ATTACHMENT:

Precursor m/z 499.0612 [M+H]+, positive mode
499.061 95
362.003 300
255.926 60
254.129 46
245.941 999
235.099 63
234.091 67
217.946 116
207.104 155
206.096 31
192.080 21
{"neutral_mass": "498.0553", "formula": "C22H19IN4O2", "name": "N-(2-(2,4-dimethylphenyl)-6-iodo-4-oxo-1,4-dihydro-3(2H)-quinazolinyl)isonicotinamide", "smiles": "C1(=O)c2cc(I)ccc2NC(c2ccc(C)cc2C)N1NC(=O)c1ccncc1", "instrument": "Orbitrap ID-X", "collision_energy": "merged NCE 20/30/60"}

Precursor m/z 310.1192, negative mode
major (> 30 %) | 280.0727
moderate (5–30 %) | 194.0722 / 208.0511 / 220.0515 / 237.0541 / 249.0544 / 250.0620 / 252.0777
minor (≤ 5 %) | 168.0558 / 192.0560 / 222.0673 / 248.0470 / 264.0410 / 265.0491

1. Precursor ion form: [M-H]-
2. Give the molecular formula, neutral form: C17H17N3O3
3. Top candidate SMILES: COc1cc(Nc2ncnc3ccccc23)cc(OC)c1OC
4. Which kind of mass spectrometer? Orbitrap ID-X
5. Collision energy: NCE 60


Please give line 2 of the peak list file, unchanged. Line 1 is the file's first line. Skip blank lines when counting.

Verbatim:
499.061 95